Montreat Board of Commissioners terms, no parking on Appalachian Way discussed
Montreat Mayor Tim Helms opened the Dec. 8 Board of Commissioners meeting by welcoming new Buncombe County Superintendent of Schools Rob Jackson.
A Swannanoa native, Jackson said he felt “blessed” to be back in the Valley and wanted to thank the board for its “great relationship” with the school system.
Following Jackson’s statement, Commissioner Tom Widmer shared that the town had previously applied for a grant from the Metropolitan Planning Organization to do work on the Texas Road bridge. This grant amounted to $191,000, but the town was initially told the funds would not be available until late 2026 at the earliest. Widmer told the board that the timeline had moved up and the funds will now be accessible in October 2023.
The residents of Montreat re-elected three commissioners in the November election. Widmer, Mason Blake and Kent Otto were all sworn in at the Dec. 8 meeting.
Former Mayor Pro Tem Widmer nominated Blake to take over the role, with a second from Otto.
The board then heard a report from Levonia Reese on the fiscal year 2021-22 financial audit in which the town was found to be in an “excellent” financial position. At the end of the fiscal year, the town’s net position was $8.4 million.
Public Works Director Barry Creasman presented the Board of Commissioners with a consideration of a stormwater system conveyance. Creasman said the system in question was “really good” and the board voted unanimously to dedicate it.
Chief of Police David Arrant asked the board to consider putting up new signs prohibiting parking on Appalachian Way because of Montreat College students using the road as parking. Arrant said these students are doing so to save money on parking passes from the college.
Blake provided photos for the board and said the road become a “muddy mess in a few weeks” and he supports Arrant’s proposal.
Widmer proposed a similar solution to parking on Lookout Road, but Otto said this location needed looking at further because of complexities within the geography and neighborhood.
The board voted unanimously to put up the no parking signs on Appalachian Way. Otto and Commissioner Jane Alexander agreed to Helms’ ask to work with Arrant on finding solutions for Lookout Road by the February meeting.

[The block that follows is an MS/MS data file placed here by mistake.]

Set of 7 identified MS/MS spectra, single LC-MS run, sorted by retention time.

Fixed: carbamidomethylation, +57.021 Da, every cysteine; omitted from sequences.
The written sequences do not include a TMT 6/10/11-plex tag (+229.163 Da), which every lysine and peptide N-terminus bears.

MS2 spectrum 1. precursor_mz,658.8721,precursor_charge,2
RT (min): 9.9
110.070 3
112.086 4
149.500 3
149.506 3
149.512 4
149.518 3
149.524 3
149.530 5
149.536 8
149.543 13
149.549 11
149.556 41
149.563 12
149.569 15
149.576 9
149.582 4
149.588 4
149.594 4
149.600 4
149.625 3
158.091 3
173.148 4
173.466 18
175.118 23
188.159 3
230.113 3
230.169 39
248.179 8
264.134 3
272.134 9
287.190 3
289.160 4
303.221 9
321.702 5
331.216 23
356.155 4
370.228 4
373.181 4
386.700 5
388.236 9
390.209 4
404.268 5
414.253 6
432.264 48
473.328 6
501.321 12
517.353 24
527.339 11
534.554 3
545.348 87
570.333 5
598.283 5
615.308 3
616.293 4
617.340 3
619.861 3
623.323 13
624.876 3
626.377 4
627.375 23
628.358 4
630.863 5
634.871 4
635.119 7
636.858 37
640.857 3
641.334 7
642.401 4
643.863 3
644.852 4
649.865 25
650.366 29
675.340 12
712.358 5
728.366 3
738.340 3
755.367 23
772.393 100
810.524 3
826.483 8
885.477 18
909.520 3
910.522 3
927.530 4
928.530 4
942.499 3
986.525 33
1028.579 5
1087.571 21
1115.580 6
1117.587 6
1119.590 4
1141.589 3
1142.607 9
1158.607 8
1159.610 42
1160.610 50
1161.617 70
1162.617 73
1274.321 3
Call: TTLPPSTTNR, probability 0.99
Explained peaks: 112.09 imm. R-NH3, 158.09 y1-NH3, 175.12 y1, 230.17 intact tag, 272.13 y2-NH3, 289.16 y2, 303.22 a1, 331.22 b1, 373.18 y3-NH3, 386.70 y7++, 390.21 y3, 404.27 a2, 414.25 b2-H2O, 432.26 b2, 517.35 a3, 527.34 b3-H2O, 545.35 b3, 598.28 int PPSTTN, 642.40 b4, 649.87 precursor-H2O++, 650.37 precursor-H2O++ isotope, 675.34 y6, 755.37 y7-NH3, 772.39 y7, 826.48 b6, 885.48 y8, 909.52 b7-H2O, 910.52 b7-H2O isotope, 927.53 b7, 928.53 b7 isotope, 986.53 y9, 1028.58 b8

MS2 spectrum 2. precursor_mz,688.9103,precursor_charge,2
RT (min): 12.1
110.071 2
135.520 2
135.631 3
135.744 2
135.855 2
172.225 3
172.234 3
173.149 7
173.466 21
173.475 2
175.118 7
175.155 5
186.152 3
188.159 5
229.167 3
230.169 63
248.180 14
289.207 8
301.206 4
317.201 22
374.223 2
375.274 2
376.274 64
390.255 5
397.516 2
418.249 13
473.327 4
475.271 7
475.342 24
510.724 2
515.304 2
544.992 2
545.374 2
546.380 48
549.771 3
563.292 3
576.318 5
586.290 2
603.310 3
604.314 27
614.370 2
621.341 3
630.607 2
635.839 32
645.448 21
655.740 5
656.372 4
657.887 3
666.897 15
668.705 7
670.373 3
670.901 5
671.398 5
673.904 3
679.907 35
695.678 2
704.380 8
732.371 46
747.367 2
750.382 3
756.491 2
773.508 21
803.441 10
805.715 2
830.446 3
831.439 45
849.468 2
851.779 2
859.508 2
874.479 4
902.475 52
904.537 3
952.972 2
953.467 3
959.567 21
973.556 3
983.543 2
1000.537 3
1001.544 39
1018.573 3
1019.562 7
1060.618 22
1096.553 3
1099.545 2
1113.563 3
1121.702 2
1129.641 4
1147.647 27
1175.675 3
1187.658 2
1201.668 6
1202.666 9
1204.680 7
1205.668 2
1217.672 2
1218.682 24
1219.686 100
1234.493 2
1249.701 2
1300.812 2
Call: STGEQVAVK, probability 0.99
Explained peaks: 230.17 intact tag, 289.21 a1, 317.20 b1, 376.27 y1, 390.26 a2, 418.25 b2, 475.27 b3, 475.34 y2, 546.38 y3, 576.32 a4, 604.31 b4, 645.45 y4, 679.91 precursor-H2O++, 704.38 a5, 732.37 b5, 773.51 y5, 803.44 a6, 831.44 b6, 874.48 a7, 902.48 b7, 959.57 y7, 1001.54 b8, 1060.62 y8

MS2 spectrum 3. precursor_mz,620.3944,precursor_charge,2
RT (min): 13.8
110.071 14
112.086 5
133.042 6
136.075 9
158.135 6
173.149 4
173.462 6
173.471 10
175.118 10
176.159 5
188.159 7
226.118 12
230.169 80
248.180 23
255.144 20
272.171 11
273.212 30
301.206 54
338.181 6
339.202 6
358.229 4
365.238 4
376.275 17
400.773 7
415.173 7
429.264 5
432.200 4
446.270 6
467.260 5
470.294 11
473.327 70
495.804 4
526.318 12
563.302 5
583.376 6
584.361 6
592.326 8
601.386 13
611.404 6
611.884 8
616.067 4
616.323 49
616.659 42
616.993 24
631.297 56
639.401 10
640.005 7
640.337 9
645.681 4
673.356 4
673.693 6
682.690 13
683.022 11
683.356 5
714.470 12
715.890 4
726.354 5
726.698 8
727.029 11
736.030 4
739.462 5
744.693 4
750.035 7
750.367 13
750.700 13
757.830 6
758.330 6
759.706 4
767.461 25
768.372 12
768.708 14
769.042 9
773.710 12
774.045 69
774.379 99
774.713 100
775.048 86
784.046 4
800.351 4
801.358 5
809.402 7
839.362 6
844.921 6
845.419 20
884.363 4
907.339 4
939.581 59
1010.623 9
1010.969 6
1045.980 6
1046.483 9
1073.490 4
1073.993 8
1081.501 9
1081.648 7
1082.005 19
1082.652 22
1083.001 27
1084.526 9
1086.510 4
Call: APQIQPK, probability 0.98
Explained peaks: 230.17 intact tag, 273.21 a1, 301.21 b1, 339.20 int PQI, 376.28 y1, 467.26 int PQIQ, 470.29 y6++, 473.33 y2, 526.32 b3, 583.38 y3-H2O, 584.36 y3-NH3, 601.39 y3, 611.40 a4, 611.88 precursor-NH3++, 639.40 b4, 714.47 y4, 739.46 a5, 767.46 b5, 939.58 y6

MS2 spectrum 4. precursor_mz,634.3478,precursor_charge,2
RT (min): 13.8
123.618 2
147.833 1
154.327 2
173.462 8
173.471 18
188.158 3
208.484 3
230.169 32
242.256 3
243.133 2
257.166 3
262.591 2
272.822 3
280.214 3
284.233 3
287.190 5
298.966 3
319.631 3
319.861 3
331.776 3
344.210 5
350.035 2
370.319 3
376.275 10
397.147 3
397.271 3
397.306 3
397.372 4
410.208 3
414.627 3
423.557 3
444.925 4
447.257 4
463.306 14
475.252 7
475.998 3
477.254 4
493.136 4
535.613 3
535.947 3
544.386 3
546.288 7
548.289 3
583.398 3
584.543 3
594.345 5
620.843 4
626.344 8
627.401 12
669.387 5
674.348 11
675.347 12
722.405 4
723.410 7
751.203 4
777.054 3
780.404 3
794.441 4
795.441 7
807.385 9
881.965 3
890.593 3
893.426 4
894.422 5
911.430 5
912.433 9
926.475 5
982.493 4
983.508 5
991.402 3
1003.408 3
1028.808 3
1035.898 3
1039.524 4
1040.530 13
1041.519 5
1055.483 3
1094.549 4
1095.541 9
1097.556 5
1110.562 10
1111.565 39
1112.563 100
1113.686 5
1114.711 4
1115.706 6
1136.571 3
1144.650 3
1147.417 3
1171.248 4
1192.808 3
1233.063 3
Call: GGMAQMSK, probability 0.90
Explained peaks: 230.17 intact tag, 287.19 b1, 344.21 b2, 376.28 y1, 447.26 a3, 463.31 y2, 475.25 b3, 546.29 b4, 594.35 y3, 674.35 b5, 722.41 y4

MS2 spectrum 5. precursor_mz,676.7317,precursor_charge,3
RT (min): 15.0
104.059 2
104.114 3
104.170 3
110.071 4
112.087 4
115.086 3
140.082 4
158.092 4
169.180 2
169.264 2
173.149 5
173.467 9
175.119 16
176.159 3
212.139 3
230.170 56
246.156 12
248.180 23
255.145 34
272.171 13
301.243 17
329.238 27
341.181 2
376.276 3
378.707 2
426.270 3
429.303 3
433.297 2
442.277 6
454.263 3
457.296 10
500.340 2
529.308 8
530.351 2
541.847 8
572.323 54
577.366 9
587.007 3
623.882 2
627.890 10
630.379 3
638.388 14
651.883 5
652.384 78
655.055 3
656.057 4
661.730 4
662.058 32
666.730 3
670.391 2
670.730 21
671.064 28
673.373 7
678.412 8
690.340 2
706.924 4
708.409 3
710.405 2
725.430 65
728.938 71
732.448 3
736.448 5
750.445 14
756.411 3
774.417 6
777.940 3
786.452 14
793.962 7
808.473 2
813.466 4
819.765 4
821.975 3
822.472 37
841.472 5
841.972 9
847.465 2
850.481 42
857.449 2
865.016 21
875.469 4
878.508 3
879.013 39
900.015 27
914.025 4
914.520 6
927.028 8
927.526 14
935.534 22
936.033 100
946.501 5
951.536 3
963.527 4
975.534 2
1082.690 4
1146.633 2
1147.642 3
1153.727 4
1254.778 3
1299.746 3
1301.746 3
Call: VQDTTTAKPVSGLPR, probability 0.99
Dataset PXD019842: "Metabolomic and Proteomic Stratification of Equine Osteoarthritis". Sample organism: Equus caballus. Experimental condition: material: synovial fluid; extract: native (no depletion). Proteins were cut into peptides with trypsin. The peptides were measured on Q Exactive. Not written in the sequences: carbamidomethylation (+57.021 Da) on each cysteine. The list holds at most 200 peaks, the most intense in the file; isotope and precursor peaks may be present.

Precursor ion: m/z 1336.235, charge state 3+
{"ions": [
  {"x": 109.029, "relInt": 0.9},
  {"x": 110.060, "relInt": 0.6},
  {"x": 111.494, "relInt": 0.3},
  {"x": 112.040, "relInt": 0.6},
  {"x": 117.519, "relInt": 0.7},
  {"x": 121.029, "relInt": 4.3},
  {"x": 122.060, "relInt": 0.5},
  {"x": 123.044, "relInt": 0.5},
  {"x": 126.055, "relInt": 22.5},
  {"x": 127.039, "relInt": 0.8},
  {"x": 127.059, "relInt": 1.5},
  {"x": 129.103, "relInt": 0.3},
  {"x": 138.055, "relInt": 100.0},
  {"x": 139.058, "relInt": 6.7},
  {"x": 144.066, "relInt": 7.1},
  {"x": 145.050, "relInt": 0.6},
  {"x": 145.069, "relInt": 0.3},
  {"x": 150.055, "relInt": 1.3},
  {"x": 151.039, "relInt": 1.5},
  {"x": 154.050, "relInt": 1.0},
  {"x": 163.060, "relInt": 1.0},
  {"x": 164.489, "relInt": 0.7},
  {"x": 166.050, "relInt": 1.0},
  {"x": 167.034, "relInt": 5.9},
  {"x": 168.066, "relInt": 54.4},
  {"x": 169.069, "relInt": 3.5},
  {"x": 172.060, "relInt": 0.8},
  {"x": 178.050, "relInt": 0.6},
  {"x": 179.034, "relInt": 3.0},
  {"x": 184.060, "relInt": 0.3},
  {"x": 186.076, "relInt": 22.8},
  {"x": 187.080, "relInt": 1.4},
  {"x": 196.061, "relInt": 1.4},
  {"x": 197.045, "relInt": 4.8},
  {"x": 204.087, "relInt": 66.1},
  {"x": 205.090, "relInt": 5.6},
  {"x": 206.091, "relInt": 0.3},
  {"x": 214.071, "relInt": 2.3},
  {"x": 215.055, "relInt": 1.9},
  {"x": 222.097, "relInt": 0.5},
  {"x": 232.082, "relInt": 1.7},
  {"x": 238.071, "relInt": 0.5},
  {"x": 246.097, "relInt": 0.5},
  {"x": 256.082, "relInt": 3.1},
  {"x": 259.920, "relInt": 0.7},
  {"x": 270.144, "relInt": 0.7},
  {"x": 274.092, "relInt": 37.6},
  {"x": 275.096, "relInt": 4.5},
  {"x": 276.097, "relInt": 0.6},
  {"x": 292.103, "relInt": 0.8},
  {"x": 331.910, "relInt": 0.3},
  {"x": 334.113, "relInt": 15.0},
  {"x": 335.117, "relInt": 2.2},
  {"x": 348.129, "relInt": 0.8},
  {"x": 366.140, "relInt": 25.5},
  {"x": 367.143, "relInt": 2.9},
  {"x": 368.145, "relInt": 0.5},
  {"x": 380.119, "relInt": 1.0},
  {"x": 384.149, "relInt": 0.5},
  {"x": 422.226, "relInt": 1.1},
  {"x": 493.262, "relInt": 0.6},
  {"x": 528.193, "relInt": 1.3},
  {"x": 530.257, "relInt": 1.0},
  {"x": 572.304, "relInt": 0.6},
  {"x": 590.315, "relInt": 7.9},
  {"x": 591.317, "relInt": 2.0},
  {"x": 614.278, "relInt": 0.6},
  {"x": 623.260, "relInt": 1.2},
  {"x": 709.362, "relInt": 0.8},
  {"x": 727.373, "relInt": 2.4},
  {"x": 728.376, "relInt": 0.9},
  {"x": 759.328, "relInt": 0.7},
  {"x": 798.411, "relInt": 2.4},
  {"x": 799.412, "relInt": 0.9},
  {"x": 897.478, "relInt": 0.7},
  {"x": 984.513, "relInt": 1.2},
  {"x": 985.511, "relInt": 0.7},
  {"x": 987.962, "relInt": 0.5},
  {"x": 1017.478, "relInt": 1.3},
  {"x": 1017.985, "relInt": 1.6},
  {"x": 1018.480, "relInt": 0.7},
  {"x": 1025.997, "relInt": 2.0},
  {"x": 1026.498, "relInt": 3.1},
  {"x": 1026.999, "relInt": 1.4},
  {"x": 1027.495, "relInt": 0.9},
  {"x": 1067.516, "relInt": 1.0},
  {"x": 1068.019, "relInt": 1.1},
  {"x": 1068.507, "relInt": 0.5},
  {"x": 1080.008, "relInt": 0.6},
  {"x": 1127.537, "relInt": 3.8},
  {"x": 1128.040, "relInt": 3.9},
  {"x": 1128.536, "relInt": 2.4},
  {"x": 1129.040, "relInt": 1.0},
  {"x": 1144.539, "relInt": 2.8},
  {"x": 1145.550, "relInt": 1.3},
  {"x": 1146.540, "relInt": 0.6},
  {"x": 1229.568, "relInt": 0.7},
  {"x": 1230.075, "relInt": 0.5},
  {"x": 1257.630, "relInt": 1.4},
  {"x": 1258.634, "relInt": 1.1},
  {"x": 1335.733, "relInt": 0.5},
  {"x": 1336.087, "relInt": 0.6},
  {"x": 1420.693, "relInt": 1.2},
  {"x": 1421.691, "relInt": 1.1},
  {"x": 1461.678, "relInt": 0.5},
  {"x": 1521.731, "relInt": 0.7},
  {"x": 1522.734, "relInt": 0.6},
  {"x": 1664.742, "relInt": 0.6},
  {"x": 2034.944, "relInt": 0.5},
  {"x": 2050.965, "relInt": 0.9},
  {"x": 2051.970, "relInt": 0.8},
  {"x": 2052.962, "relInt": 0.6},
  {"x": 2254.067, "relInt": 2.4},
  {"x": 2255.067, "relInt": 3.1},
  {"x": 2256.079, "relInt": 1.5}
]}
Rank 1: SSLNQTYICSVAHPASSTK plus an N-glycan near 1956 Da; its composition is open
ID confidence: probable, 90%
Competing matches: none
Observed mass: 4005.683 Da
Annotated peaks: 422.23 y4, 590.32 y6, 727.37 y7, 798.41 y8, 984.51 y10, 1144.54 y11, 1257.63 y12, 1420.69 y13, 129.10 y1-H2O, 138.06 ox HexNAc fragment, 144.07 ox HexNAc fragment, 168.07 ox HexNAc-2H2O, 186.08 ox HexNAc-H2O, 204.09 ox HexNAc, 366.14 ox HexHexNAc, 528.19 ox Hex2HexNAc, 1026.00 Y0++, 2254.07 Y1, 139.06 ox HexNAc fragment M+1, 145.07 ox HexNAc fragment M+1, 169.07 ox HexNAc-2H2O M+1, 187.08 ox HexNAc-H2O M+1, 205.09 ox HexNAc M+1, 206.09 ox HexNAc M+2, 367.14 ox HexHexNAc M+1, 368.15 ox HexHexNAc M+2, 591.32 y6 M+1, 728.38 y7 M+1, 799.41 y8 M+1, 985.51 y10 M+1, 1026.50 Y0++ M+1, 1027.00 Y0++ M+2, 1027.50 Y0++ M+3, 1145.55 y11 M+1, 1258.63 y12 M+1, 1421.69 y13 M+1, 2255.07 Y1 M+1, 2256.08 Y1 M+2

All other presentations for the meeting were given by Kayla DiCristina, the town’s zoning administrator. Her first two presentations were on updates to text amendments, one for the subdivision ordinance and the other for the wireless communication ordinance.
DiCristina said both text amendments were made so the ordinances would be in compliance with state law. This included adding and updating definitions as well as clarifying matters within the ordinances. Blake described the work as “housekeeping” to the board and both passed unanimously.
The final item on the agenda, also presented by DiCristina, involved a potential transportation study for the one-mile stretch of Assembly Drive that goes from the Montreat gate to Assembly Circle.
Helms said he asked DiCristina to look at a grant from the French Broad River Metropolitan Planning Organization’s Unified Planning Work program for a transportation study that would be limited to examining traffic calming in the one-mile stretch.
DiCristina said she did research and, based on a similar study in Biltmore Forest, the cost of the study would be $25,000. The town, should they be selected for the grant, would pay 20% of that.
Commissioner Kitty Fouche questioned the price for only a mile of study material.
Blake said he agreed that it is a lot of money, but he values the public input it would bring and said he was leaning to vote for it.
“The public process of deciding what goes in there will get a public consensus that can only be done with a process like this,” Blake said. “Without public consensus we could put some speed bumps that will be torn out six months later.”
Otto said he would have an “extremely hard time” approving the project because of the cost and said community involvement could be gotten for free.
He said he has seen what similar measures have done in Raleigh and Cary and thinks it would be a “disaster.”
DiCristina said the board could opt for a lower amount for the project grant, but she stands by her estimate.
Blake was the sole vote for applying for the grant, with all other commissioners voting no.
Otto ended the meeting by saying he was grateful for the opportunity to serve on the board as well as the relationships the town has with entities inside and outside of Montreat.
“We as commissioners sometimes butt heads in a respectful way and that’s part of our job,” Otto said. “I’m reminded of the beauty of this valley here.”